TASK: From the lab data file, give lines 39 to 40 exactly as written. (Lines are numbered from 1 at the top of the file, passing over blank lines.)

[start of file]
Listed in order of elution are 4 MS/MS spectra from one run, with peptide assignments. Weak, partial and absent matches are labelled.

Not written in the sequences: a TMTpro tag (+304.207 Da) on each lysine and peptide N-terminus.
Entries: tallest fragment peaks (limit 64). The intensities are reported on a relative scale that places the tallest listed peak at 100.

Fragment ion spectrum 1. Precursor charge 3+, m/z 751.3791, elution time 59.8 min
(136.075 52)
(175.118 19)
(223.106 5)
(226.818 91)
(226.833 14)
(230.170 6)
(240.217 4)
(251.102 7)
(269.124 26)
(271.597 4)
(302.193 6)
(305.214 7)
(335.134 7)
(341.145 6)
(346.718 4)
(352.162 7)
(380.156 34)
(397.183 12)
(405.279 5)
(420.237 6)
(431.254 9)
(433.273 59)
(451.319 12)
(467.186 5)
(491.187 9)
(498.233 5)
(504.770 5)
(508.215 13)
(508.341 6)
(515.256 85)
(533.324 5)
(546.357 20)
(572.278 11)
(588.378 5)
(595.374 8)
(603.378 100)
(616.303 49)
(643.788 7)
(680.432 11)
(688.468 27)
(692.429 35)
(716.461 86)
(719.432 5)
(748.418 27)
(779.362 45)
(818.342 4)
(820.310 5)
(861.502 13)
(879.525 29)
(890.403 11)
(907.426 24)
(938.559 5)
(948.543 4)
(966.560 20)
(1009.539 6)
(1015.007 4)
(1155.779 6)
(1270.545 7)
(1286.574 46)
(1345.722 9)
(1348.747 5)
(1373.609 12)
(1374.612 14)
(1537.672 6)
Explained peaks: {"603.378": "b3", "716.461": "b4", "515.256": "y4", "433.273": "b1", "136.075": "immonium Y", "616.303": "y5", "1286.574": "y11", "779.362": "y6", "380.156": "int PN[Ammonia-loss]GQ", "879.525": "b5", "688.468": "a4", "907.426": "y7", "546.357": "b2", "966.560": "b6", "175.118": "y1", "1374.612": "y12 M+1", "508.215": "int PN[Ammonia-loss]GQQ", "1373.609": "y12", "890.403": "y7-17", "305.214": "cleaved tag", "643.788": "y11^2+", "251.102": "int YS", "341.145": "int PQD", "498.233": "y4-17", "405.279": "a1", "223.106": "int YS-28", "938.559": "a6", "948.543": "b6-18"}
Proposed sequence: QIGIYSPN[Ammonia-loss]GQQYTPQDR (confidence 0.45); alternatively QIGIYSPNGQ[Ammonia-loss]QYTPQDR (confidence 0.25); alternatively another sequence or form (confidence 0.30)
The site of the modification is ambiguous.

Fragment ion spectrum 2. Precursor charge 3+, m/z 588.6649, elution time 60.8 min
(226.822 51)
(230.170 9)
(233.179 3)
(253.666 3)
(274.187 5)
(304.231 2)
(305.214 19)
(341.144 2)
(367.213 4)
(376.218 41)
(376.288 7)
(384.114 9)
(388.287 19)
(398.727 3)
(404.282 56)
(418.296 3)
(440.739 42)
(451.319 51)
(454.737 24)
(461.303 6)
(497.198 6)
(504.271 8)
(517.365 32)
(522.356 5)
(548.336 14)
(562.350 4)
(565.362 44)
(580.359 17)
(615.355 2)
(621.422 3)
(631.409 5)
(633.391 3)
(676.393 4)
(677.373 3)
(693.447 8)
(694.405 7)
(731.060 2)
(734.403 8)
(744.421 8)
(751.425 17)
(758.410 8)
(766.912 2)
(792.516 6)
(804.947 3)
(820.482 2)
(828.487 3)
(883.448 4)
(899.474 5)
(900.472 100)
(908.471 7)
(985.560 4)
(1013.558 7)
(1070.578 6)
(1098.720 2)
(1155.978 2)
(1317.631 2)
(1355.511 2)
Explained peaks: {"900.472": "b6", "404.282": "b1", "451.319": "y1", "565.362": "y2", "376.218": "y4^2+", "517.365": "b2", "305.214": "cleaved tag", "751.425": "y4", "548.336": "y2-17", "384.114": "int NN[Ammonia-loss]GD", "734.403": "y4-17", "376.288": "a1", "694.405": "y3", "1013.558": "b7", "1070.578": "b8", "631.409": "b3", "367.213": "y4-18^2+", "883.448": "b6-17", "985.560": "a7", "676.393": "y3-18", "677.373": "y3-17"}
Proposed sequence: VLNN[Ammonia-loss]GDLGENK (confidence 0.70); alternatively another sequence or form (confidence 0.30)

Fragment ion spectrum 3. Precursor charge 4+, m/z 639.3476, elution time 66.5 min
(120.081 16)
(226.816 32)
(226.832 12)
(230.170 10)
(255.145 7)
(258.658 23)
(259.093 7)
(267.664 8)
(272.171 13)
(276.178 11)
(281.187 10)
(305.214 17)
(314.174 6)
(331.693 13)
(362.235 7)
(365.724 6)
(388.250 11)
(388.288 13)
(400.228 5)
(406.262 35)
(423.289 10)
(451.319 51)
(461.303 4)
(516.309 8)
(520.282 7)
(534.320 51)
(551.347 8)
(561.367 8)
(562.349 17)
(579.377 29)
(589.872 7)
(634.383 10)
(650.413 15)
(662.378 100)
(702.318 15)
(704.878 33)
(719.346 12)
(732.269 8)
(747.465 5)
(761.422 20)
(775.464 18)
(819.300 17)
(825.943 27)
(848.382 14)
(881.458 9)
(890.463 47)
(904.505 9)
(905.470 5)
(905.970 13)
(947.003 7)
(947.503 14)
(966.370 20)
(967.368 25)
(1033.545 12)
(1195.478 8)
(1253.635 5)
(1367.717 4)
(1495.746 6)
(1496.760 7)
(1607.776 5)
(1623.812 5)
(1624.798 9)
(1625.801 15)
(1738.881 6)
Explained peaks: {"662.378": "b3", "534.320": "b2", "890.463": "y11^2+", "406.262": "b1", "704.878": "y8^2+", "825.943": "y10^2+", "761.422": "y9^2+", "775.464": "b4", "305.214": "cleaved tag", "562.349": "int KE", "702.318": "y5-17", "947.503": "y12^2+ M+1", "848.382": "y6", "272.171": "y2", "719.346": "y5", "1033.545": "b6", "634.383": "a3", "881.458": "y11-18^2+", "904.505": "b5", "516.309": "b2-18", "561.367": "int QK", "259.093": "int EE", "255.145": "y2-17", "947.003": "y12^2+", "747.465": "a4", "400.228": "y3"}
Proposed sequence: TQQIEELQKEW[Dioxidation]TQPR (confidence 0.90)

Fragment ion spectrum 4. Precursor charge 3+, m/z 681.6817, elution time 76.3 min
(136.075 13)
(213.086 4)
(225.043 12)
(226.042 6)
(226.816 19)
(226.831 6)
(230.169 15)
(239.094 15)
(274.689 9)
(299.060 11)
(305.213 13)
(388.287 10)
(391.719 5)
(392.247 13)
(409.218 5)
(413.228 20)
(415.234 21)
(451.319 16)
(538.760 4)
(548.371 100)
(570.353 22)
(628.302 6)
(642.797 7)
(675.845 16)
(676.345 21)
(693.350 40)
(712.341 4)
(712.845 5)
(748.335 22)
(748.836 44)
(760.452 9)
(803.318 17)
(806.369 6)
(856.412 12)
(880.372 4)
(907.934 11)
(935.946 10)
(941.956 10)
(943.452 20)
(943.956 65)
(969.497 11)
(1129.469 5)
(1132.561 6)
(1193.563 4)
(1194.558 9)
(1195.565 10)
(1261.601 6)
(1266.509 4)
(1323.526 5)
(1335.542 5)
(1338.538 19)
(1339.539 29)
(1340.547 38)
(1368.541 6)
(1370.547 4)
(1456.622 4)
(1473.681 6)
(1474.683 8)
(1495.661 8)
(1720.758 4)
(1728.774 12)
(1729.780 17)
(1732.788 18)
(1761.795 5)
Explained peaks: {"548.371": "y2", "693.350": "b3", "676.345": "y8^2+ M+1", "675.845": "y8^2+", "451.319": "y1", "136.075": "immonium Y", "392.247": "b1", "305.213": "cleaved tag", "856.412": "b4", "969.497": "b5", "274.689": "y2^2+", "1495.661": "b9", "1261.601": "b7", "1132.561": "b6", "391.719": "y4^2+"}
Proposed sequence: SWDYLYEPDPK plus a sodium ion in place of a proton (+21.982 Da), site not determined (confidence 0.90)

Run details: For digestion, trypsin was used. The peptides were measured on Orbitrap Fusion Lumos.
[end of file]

(595.374 8)
(603.378 100)